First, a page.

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Book Excerpt: Chapter 1, The Porcupine - from Four Years at Four, by John Escher:
November 22, 2021
John Escher and Philip Makanna

Brown crew didn't look like Yale, Harvard or The University of Washington. We were not an official sport but an informal organization with the privilege of rowing on the Seekonk River at the top of Narragansett Bay out of the Narragansett Boat Club, which is the oldest rowing club in the United States unless the Detroit Boat Club is.

Maybe the two clubs can hold a race to decide once and for all which is oldest.

The NBC, a two-story cigar box with an open balcony perfect for watching crew races sports a toney coat of new blue paint today and is full of thriving young professionals relaxed enough from their daily endorphins to talk with anyone.

The little building is so full of shells and oars and sculls that they are spilling out in the yard and onto stretchers on a new state of the art floating dock.

Such was not the case in the late 1950's when the building's color was drab off-white. Aside from an independent sculler or two only the small Brown Rowing Association made use of the internal racks and tall oar holders.

It was a hot clear day still more August than September as thirty of us, candidates for the 1957-8 Brown freshman crew stood crowded around the boat club's open barn door staring down a precipitous ramp at a hunk of black driftwood that looked more like the shattered hull of a hundred-year old shipwreck sticking out of sand than some kind of dock.

Nothing about this lump of pickled oak resting on uneven muck as black as itself was straight, everything bulbous.

"Spring tide, low water division due to syzygy, the moon, earth and sun in a straight line," a short boy named Albert muttered (a cousin of Buckminster Fuller?) In two days he would be gone not having taken to crew or crew did not take to him.

No coach or other person of authority was available to speak to us, but of the three of our number who had rowed before, one suggested we go down the ramp and re-assemble on the dock.

He was Bill Engeman, six foot five inches, one hundred eighty-five pounds, whose curved back made him look like Ichabod Crane.

Fine, go down the ramp...maybe...without slipping and falling?

It wasn't as if we were neophyte skiers in New Hampshire at the top of the headwall at Mount Washington realizing that what lay before us was too steep for anything but double pole vaults. Steep here yes but not impossible. And somebody had nailed slats across the ramp thus offering a side-slipping human foot a bit of purchase. And we didn't need Albert to tell us that in six hours the ramp would be an amost level highway connecting the NBC with the rough dark wood of that singular dock.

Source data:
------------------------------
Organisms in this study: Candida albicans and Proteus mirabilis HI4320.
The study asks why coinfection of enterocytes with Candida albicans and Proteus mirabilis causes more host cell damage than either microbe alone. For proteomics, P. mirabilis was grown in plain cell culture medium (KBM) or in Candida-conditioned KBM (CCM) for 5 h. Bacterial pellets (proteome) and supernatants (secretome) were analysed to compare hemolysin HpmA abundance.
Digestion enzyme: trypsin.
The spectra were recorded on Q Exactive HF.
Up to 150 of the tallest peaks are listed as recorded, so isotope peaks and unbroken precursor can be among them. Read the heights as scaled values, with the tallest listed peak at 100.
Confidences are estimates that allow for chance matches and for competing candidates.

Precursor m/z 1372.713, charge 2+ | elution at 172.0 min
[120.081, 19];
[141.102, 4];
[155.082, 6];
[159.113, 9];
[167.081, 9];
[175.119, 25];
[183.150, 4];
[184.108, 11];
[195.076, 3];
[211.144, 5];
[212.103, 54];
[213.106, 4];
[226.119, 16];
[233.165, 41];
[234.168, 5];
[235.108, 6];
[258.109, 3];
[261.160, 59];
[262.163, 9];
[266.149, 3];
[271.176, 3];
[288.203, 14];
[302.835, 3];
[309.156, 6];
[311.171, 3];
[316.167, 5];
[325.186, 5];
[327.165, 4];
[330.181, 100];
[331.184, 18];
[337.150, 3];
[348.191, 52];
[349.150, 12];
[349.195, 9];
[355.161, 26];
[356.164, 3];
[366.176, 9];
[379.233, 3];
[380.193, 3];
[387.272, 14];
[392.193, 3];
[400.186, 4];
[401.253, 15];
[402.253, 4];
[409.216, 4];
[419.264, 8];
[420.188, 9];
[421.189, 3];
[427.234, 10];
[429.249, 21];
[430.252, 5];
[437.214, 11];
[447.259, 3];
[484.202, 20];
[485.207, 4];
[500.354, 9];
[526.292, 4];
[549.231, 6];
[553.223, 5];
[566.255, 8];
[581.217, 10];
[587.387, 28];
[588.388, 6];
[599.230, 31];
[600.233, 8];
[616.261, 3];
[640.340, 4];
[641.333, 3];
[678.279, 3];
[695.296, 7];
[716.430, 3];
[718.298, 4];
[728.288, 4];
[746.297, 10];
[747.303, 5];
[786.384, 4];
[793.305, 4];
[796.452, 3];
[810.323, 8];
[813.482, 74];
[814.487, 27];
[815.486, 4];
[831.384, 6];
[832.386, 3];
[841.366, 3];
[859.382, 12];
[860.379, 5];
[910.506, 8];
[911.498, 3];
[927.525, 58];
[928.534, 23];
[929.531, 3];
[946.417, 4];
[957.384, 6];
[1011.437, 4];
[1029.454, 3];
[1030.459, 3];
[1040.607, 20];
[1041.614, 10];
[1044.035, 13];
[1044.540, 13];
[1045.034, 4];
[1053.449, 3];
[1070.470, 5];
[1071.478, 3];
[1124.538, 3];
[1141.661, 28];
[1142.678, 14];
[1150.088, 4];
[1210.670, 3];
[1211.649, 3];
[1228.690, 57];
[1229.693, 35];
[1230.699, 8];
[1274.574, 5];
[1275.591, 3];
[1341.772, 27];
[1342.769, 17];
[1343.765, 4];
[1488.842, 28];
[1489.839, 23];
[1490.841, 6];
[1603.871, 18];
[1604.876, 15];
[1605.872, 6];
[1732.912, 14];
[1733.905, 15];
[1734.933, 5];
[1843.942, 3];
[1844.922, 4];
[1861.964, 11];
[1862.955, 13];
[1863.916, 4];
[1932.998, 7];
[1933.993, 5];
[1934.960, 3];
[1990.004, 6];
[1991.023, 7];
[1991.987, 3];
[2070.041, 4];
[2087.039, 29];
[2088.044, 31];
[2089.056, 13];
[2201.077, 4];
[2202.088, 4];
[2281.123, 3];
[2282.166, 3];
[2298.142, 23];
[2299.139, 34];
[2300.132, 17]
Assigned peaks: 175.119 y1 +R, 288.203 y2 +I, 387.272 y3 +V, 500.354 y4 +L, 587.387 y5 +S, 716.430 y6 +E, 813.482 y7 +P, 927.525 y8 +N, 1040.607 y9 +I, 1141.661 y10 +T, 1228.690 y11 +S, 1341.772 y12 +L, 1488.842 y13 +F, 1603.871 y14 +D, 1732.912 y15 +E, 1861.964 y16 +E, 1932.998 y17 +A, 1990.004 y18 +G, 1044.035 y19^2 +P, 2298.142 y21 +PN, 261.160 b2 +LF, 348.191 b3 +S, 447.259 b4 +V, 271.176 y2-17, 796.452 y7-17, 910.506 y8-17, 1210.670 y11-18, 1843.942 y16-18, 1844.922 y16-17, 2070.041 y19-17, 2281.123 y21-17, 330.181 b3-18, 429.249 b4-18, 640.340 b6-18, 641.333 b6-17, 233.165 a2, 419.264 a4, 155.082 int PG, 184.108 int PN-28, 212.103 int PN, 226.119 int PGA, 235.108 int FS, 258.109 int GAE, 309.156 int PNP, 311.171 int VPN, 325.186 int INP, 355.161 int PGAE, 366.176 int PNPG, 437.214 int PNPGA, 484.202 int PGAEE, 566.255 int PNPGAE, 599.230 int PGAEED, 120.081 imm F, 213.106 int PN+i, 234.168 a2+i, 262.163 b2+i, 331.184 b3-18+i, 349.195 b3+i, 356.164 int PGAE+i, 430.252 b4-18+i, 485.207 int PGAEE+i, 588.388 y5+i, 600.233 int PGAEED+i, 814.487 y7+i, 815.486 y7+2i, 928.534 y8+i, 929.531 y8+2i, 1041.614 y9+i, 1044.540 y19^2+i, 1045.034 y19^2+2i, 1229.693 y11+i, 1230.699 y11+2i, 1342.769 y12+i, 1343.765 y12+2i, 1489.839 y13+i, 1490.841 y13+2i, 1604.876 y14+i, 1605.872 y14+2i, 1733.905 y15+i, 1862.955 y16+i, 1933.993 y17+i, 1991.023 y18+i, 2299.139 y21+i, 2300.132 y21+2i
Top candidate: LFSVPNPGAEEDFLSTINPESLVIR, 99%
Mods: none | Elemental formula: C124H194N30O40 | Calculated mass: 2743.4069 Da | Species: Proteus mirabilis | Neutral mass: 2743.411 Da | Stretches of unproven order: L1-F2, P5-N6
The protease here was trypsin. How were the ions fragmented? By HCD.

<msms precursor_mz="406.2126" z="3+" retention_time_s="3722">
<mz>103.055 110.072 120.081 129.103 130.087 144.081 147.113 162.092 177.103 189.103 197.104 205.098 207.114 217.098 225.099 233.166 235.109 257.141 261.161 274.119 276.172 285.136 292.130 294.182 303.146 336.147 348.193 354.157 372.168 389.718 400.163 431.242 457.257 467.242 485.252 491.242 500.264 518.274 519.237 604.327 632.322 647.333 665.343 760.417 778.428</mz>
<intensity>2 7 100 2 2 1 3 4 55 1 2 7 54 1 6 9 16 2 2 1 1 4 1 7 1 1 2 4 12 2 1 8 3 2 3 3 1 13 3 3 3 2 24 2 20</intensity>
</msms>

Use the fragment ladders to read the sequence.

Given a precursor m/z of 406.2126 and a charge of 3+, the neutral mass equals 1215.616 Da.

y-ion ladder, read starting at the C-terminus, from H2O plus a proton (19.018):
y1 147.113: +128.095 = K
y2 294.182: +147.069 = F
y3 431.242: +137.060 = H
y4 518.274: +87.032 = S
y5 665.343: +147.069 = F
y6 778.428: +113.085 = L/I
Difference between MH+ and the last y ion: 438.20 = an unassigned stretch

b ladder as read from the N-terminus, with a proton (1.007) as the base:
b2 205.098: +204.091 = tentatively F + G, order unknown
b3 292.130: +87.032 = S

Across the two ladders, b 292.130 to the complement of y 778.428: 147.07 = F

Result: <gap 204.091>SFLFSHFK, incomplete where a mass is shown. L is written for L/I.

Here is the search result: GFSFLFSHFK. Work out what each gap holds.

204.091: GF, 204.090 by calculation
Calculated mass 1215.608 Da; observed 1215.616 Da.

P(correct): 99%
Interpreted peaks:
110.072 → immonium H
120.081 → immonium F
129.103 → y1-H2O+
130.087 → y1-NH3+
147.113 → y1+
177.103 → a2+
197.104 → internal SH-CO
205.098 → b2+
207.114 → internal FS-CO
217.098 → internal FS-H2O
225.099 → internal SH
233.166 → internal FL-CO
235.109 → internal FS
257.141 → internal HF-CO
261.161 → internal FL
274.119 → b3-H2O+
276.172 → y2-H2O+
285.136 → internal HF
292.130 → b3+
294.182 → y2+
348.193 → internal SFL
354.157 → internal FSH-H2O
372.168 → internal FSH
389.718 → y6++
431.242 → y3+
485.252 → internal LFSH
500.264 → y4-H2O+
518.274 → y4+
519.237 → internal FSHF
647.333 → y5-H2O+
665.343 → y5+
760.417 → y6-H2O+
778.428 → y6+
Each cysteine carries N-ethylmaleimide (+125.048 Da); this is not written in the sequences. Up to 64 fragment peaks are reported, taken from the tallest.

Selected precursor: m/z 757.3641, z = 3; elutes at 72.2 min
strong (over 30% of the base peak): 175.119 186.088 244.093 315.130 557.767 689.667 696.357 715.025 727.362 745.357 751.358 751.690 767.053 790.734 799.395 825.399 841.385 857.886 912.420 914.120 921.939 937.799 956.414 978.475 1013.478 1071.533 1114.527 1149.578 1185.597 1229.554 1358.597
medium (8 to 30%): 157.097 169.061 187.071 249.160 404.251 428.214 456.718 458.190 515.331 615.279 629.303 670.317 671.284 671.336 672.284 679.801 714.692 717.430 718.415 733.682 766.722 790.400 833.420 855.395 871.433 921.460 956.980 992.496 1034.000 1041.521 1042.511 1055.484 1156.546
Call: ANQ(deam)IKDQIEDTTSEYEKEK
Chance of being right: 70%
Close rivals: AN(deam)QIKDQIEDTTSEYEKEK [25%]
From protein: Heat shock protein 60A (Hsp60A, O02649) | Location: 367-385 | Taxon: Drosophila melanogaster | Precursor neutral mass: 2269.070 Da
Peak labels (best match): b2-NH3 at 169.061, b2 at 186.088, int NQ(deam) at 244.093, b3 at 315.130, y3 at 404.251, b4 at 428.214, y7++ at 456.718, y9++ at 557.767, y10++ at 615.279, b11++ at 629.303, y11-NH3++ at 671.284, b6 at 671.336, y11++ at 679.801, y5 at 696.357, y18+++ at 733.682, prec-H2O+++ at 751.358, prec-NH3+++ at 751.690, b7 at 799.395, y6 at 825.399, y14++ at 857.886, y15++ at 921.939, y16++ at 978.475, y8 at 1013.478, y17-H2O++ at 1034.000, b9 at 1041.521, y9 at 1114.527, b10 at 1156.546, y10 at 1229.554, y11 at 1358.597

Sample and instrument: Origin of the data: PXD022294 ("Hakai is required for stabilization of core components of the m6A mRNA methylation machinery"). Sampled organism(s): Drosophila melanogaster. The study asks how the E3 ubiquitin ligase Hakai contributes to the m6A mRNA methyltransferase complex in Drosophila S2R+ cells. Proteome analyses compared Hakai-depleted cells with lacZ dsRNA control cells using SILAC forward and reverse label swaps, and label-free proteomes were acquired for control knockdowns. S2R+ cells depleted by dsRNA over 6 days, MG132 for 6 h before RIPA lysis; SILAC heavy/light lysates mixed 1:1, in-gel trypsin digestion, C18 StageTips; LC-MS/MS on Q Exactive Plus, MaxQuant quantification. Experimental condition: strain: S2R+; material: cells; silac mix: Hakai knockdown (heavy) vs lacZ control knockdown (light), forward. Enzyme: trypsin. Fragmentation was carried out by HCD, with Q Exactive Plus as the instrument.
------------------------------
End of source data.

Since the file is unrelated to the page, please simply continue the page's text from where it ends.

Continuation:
Assuming of course it still had the ability to float on water's surface rather than five feet under. It was a reusable gunnery target built on two different levels. The Navy would tow it out into Narragansett Bay or the Atlantic Ocean and shoot at it. And looking down that very first day one could see on the opposite side from the step that locked the thing together a nine foot long furrow caused by a burrowing shell.

The shell, skimming at great speed could not have been more than three inches above the water for a long time before it plowed through the wood.

Jokes about other kinds of shell hitting the dock would come later.

One by one, down we went. With the whole group reassembled, Engeman said, "I would suggest that you take your shoes off."

This made perfect sense. No one wears his shoes in a rowing shell since shoes for everyone are attached to the bottom already. And we were going to row-- that seemed clear. There were enough old shells in the racks for three boatloads and enough small persons in the crowd to supply three coxswains.

Engeman didn't really want to figure all this out but there was no one else to do it.

How there came to be so many persons standing there was a wondrous thing. My only thought is that the Brown eight-oared "varsity," who had for a coach the red-faced Bobbo Read, and the Brown lightweights whose coach was student volunteer Hugh Carmichael had done an excellent job of identifying tall persons at Faunce House in the center of Brown and cajoled them into walking the mile and a half down to the Seekonk.

Everything would change on the second day when the university, bemused at the news of a thirty-person turnout was able to dispatch to the river the varsity hockey coach Jim Fullerton, a great coach who knew little about crew but was unusually curious about it and willing to help out with the freshmen a second year.

This however was still the first day and Bill Engeman may have been in a state of shock and therefore didn't say much.

The resulting confusion caused six of us to make little fidgeting motions with our feet (and I was one of them). Suddenly sticking out of our socks were long black splinters like quills as small voices cried "ow!"

Splinters that long were easy to pull out but the pain of them might linger for decades.

The three experienced oarsmen meanwhile along with persons they arbitrarily chose to accompany them climbed the ramp then came back down with twelve-foot sweeps which they lay flat.

The three with experience included Peter Amram, who just had rowed 7 for Lower Merion High School in Pennsylvania as it captured the national schoolboy championship and Bruce Babcock, who rowed at prep school somewhere and therefore was wearing leather booties that kept him from splintery victimhood.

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